We are now ready to consider the application of Nitrous Oxide Boost.  The maximum power of a naturally aspirated engine is based on the amount of air that enters the cylinder on the intake stoke.  Air is 78% nitrogen, 21% oxygen, and 1% other gasses so the amount of fuel that can be burned in air is limited by the amount of oxygen the air contains.  Nitrous Oxide is 60% nitrogen and 40% oxygen so it contains nearly double the amount of oxygen that air contains.  If an engine could run on 100% nitrous oxide, instead of air, it would burn about twice as much fuel and produce about twice as much power as a naturally aspirated engine would.  This is because the temperature rise in the combustion chamber would be twice as high, expanding the gasses in the cylinder twice as much as would normally occur.  However, in an engine nitrous oxide must be mixed with air because the flame must be started before the oxygen contained in the nitrous oxide can be released and burned.  It is this property that makes boosting HP with nitrous oxide more difficult to sustain reliably the higher the desired boost is. 

While boosting with nitrous oxide can be finicky at high levels of boost, at low to moderate levels of boost it can be very reliable and predictable.  At these levels, boosts of short duration will provide added power without undue harm to the engine, especially if the engine is built to handle it.  These are the levels we are targeting for take-off operations of the Long Coot.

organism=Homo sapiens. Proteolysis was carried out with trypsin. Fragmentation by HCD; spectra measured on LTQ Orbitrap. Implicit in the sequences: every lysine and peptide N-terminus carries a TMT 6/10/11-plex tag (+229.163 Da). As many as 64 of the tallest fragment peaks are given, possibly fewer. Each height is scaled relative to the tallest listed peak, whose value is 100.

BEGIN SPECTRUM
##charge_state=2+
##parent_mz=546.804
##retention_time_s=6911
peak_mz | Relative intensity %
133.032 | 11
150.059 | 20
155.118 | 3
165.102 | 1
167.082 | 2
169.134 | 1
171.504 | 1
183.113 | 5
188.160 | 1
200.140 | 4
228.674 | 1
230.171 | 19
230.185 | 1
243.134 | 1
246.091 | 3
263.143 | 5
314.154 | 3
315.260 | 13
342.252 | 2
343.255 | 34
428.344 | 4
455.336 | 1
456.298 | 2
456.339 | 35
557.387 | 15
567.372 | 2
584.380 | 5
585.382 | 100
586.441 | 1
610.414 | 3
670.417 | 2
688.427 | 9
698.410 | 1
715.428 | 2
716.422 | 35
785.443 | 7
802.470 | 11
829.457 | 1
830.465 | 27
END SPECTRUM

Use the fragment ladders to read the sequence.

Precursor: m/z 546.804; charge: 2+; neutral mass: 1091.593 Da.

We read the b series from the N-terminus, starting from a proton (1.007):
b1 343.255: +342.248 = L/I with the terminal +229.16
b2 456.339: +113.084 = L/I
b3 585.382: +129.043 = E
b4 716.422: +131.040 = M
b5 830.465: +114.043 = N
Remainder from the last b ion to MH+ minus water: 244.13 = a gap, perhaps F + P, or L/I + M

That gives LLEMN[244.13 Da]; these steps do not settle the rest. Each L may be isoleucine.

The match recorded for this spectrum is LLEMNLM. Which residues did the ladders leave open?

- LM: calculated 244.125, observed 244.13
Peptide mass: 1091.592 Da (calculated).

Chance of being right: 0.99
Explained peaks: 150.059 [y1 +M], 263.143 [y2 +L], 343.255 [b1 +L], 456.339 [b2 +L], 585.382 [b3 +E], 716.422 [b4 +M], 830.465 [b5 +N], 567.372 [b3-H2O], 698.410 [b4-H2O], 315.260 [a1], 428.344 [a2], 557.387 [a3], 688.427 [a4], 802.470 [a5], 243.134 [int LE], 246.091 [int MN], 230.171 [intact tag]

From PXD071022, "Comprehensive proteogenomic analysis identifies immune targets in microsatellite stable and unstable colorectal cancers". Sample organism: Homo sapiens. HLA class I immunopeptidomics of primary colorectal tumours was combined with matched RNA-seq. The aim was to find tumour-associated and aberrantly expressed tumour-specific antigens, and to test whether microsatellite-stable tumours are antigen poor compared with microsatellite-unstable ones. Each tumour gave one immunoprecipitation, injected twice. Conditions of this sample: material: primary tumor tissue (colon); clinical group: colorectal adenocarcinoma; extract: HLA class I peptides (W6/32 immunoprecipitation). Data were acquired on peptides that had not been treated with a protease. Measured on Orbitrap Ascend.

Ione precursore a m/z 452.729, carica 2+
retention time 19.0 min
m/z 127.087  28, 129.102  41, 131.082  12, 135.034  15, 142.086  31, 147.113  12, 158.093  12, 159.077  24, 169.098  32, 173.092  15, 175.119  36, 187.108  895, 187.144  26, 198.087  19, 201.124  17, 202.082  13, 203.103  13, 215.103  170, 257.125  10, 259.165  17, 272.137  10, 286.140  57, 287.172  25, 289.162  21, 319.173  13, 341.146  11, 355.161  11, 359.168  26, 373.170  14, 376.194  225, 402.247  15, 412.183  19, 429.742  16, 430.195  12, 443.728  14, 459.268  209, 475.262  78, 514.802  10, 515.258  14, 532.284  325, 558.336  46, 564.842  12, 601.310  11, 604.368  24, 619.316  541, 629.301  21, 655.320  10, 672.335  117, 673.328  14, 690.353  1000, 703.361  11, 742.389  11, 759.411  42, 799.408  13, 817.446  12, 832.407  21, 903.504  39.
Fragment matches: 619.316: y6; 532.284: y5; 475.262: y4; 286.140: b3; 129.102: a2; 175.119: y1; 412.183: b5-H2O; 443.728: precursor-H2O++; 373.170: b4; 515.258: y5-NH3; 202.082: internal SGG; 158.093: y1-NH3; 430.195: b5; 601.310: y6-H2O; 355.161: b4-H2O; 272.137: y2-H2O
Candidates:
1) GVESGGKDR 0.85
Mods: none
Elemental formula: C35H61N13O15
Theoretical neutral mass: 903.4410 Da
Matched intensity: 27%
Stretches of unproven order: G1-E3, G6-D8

Adding nitrous boost to the engine creates a new, higher output lug curve for the engine at higher torque and power.  In both of the previous examples we used only the tachometer and the power curves to determine the power being produced by the engine/propeller combination at different RPMs.  We started with a known power output at wide-open-throttle, then changed either the engine throttle or the propeller pitch and saw how that change affected the engine RPM and power.  Our naturally aspirated engine at wide-open-throttle produced 180 HP (-nw) at 2700 RPM and 160 HP (-nw) at 2400 RPM when we adjusted propeller pitch to change RPM.   If we maintained the same pitch and instead reduced the throttle the engine produced 126.4 HP (-nr) at 2400 RPM.  Now let’s look at adding boost.